One of my favorites on the show, Sacred Cow, has almost nothing recognizable within it, and that is precisely its charm. To painstakingly spend so much time and energy producing a woven tapestry of abstract forms, alongside stories and histories from myth and legend and the bible, all a part of the rest of the exhibition, makes its affective appeal all the more potent.

And my partner’s favorite is at the top of this post: three women carrying pots on their heads across the water, trapped on their water boats, yet still implicitly moving across our visual field. It again has a sense of celebration and critique, and hails from Held’s Women and Water series. So, we should ask, what about women and water? Is this of interest because they are both fertile and life-giving? Dangerous yet inviting? Resonant, dispersing, self-propelling, and persistent? Fourteen works in all, there are so many stories to share and tell.

Sheila Held’s solo exhibition, Attempts at a Unified Theory, is at Green Gallery East until November 18th. The gallery is open Wednesday – Saturday, 2 – 6 pm.

After Gallery: a new kind of space between Riverwest, the East Side, Downtown, and Bronzeville

Vaughan Larsen at After Gallery

It is common for a teacher to learn things from his or her students, especially in the fields of contemporary and/or digital art, which are constantly shifting and changing how we think and act, between everyday culture and high- and low-, and those who make, break, and take that culture. Most recently, UWM photo student Vaughan Larsen – an Imagining America fellow, who has taken two participatory art courses with me, and is an all-around fascinating person – has taught me about some of the more interesting goings-on in my home city of Milwaukee (since 2008!). Specifically, he pointed me to After Gallery, where he was showing Peers, his series of public self-portraits exhibited as part of a group show, to celebrate the launch of After Magazine Vol. 4. Yes, that’s a mouthful; and it’s only a fraction of what the folks over at After have been doing since their launch, just five short months ago.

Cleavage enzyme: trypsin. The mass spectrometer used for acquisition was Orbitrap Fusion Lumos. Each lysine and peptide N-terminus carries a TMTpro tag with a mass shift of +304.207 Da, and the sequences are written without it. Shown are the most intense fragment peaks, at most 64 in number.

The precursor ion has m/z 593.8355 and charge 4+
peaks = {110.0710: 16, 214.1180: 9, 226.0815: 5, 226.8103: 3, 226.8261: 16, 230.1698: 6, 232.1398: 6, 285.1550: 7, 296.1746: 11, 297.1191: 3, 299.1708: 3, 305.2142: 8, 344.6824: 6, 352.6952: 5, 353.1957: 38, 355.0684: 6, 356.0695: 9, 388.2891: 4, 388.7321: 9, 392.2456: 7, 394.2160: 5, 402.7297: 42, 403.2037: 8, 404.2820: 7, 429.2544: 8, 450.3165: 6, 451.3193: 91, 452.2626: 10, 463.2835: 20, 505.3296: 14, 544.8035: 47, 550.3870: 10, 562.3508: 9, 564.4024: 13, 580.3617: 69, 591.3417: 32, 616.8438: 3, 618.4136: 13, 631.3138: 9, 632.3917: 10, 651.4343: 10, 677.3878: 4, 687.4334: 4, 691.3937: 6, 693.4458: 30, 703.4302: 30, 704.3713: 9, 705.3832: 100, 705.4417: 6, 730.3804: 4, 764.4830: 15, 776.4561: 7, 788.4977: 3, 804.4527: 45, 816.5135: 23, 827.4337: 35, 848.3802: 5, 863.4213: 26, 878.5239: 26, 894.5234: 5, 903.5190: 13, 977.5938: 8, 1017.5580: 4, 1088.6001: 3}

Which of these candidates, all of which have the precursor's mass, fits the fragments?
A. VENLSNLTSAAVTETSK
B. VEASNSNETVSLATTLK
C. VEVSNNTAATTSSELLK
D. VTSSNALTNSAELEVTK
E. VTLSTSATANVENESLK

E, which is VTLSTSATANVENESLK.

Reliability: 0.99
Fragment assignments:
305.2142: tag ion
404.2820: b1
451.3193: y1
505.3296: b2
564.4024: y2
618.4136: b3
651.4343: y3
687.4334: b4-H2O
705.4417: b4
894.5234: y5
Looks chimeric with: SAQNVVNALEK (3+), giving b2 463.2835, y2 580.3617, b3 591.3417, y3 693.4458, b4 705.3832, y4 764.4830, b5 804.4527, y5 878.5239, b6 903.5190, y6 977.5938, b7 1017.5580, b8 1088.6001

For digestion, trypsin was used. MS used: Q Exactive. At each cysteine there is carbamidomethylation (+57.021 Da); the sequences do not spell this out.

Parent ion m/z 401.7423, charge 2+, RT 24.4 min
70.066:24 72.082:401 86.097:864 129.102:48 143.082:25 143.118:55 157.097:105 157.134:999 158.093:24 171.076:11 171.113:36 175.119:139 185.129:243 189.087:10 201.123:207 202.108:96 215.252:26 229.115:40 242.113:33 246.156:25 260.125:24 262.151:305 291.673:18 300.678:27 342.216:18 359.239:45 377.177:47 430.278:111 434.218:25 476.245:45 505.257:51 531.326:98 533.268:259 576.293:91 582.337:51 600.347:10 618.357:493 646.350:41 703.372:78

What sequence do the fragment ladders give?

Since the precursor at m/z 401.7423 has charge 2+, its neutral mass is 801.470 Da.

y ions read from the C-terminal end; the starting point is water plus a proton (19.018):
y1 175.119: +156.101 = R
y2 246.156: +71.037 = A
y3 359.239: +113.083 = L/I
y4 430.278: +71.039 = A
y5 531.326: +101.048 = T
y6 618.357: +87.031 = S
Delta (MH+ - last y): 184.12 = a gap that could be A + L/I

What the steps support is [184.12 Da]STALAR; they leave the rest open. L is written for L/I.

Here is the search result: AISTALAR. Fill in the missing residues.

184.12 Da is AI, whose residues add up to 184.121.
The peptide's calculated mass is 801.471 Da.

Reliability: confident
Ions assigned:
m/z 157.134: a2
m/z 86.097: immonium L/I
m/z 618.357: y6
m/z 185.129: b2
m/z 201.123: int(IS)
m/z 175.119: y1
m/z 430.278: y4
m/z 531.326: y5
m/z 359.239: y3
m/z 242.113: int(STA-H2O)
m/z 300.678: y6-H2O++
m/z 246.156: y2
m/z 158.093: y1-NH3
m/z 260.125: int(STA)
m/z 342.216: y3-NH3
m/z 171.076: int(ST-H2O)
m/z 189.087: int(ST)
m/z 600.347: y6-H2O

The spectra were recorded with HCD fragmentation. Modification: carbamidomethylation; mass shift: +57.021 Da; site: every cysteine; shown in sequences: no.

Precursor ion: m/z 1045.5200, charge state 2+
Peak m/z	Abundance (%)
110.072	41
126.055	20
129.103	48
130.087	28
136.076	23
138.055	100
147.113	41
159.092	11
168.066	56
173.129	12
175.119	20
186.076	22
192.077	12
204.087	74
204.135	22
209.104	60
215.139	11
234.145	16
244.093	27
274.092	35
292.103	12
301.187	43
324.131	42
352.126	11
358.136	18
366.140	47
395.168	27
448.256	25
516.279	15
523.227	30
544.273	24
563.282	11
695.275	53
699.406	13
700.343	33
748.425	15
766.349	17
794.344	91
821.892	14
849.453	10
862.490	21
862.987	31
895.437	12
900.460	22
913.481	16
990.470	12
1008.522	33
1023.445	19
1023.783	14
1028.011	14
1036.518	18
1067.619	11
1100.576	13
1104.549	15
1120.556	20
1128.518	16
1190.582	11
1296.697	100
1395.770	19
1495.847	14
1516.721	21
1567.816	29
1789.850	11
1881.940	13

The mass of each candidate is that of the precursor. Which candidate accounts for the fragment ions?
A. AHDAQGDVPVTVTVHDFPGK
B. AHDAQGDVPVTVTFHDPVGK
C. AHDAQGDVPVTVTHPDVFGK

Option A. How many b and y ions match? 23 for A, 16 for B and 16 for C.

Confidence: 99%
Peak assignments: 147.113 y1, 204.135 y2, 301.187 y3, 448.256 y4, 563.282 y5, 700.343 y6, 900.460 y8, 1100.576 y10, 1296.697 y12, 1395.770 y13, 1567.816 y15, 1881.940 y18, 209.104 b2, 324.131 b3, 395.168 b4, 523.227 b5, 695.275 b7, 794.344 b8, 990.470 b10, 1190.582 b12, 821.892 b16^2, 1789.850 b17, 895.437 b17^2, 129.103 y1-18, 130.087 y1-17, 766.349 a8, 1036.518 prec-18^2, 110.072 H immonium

First, let’s talk space and vibe. With the tag line “Art, Community, Collaboration,” After Gallery is a breath of fresh air in terms of how diverse and welcoming of an environment it is. I got there just as things were getting started, 7pm on a Friday, and, although parking on Humboldt just below North isn’t the easiest, it felt neighborly – especially with several signs inviting folks in, and the Barbie cars out front (apparently from a kids’ race a few weeks before). As soon as I entered, Flow Johnson, the gallery owner and director, greeted me with a warm handshake, invited my son to watch movies in the basement, asked me to look around, enjoy the music, and make myself at home. I brought Jack downstairs, where there were kids both sleeping and playing, other artists chatting – the latter immediately introducing themselves to me as Nate and Natalie.

Back upstairs a few minutes later, there was already a crowd, Jack began playing with two dogs in the space, and I started a chat with Darius Smith about After Magazine (we were later joined by their female intern, a student at MIAD whose name escapes me at the moment – if you know it, put it in the comments and I’ll edit!). This is “a submission based artist magazine with a focus on music, art, fashion, lifestyle and social justice. [They] provide a platform for emerging artists, locally and nationwide, and ask them to share how their environment has helped shape their vision.” At $25 it is a bit pricey, but wow, it is beautiful. I bought it both to show support, and just to have it. Flow re-joined the conversation, and handed me some flowers from Flowers for Dreams, a Chicago-based company that donates 35% of its profits to charity. My partner loved them when I got home. Score.